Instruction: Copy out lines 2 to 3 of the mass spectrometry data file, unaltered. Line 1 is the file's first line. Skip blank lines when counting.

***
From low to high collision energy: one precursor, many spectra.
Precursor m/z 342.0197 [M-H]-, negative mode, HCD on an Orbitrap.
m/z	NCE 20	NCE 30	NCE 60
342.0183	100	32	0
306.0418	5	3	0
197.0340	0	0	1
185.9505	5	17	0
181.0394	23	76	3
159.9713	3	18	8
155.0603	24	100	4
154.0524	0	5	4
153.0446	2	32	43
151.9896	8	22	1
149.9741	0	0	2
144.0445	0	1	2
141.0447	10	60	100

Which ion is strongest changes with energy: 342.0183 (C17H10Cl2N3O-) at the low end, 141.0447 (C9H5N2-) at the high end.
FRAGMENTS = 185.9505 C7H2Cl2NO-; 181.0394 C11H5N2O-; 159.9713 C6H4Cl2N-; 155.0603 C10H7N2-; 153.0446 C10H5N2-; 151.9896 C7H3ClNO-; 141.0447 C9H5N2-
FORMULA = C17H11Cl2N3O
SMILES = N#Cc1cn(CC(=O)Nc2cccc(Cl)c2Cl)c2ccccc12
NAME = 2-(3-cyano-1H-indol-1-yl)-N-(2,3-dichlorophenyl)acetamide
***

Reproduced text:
Precursor m/z 342.0197 [M-H]-, negative mode, HCD on an Orbitrap.
m/z	NCE 20	NCE 30	NCE 60